This morning's weekly jobless claims report garnered a lot of attention. The Labor Department said first-time jobless claims climbed 58,000 in the week ended Saturday, to 450,000. It was the most claims since the summer of 1992, and the biggest jump since then as well.

But as important as the claims report is, what's notable here is how heavily economists and bond market players are focusing on it. Usually such weekly economic data are considered second-tier. To truly gauge what is happening, analysts tend to concentrate on the monthly numbers, which are less volatile and therefore are understood to give a truer picture of the economy.

Of course, the problem with the monthly data is that they are so long in coming. The reports from this month will start to come in October, but they will straddle the world that was before Sept. 11 and the world that came after it. It will not be until November that the monthly data present anything like a reliable trend. That is a long time to wait.

So the focus turns instead to things like the claims data, confidence polls, weekly chain-store sales. Anecdote, which economists usually scoff at, has come to the fore. "Some of the best indicators right now are the little tidbits you get," says Miller Tabak bond strategist Tony Crescenzi. "Cabbies saying their revenues are down. Or hearing from hotels on vacancy rates."

Such evidence, however, does little to develop any sense of certainty on where things are headed, or even where they are now. The desperation to make sense of what's going on, says Banc One Capital Markets head of capital markets research Dana Johnson, "is really putting a premium on high-frequency data that is not collected and massaged with the meticulous care that is taken with the monthly data. We're operating in a real foggy area."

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Even foggier than you might think. The aftermath of the attacks itself has made short-term data even less reliable. The jobs reports of the past two weeks, for example, have been incredibly skewed by what economists are calling the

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effect. Last week's claims report showed a big drop -- many people who would have been making their first trip to the unemployment office were instead glued to their television sets, calling their friends, trying to make sense of what happened. Last week they got around to making the trip, and so there was this big jump.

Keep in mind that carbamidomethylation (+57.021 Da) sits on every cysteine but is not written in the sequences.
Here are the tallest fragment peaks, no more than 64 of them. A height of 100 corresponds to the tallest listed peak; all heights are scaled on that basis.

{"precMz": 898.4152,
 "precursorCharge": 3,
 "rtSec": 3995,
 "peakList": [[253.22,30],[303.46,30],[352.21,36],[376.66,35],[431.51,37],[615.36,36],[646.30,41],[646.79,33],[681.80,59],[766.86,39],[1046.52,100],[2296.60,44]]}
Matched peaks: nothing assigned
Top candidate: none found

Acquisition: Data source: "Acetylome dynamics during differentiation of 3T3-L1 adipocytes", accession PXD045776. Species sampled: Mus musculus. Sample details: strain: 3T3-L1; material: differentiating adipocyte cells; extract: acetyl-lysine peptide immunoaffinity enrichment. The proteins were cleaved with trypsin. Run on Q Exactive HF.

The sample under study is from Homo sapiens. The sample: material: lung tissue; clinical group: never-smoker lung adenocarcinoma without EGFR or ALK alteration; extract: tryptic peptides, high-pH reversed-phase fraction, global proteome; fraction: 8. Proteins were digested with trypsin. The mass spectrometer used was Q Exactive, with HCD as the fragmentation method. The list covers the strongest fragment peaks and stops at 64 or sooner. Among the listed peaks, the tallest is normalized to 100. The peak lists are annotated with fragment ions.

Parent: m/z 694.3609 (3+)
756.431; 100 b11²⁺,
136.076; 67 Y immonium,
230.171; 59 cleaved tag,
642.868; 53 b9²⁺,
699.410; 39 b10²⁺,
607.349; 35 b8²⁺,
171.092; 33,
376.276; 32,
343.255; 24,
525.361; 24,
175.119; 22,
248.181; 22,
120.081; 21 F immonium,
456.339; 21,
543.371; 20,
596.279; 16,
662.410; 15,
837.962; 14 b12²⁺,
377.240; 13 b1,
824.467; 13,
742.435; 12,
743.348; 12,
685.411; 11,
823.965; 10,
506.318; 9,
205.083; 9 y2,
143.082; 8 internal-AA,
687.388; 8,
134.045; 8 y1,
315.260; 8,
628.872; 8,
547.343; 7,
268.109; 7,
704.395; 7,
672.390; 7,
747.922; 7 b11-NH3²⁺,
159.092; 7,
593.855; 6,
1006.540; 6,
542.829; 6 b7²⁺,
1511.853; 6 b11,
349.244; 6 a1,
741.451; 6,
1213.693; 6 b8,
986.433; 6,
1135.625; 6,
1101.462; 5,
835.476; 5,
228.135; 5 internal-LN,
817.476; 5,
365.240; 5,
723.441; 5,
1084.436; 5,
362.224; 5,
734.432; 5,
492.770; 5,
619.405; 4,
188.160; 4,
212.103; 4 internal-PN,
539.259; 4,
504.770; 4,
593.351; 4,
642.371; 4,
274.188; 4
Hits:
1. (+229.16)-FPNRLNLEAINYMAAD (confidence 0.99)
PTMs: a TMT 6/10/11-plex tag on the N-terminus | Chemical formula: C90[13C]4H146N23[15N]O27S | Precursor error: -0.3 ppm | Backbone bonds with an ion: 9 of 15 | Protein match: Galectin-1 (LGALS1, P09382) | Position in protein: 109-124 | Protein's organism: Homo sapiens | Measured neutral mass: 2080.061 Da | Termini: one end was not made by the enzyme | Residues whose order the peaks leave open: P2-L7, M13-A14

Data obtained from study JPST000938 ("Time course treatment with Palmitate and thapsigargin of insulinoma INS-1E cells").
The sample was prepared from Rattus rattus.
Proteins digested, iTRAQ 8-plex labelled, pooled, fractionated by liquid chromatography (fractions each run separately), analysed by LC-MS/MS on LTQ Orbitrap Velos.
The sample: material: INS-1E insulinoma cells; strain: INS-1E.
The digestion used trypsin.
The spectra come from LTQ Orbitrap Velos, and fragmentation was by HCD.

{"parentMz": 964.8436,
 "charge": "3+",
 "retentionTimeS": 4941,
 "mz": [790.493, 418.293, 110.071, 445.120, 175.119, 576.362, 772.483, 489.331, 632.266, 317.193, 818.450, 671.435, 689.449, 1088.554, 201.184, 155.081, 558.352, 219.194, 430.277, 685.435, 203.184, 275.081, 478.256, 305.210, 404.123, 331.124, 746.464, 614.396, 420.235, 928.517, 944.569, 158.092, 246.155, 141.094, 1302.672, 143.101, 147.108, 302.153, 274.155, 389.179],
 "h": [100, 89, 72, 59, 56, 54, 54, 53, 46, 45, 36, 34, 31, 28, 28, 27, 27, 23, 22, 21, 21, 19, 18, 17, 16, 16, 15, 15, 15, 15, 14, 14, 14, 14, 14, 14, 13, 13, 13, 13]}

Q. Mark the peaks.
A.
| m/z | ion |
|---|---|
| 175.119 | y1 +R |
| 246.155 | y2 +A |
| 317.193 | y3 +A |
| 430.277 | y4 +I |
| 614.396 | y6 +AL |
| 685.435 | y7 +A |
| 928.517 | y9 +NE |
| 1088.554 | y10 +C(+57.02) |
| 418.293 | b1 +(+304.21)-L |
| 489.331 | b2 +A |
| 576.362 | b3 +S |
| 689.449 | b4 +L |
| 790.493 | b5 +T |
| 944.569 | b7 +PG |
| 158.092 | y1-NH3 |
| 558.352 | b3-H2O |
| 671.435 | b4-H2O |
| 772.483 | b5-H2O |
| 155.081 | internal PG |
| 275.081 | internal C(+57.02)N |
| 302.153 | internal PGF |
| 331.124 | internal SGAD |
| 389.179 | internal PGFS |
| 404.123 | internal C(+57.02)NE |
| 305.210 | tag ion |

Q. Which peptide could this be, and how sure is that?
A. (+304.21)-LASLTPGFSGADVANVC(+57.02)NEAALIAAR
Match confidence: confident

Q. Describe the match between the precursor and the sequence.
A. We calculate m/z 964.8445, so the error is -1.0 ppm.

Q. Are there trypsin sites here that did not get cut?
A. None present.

Anything with a hint of anecdote is also more unreliable than usual, says Lehman Brothers economist Ethan Harris.

"Every single survey where people give subjective answers to questions is of dubious nature now," he says. Some confidence surveys, for example, have come in far better than one might expect; it seems that people spoke more from a sense of patriotism than from the fears in their hearts.

The monthly consumer confidence index put out by the Conference Board this week was an exception, showing a sharp drop, but the results of this report, too, were suspect. The majority of the survey responses came from before the attacks, in part because after Sept. 11 people didn't feel too much like filling out surveys. Many of those who did likely did so because they felt they had something to say. It was not a normal sample.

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The unreliability of the data, the impossibility of reaching anything like clarity, is damaging in itself. "While an uncertain outlook is now a cliche, uncertainty itself is the enemy of growth," wrote Morgan Stanley chief U.S. economist Richard Berner in a note this week. A point worth dwelling on.

For the next couple of months we will be living in an environment where nobody will be able to make a reliable forecast of how deep the recession will be. Companies will not know how hard a hit they will take, and one has to think that when it comes to ordering from suppliers they'll err on the side of caution. Workers will not know if they'll weather the job cuts. Bankers will have no way to know which troubled businesses will make it through to the end of the downturn, which will make them cautious about extending credit. And so more businesses will fail.

Only time will bring about a sense of clarity, says Harris. At some point, "people will begin to understand the depth of the downturn and how long it will last," he says. "Just the reduction of the uncertainty will be positive."

Until then, we'll just have to keep soldiering on through the dark.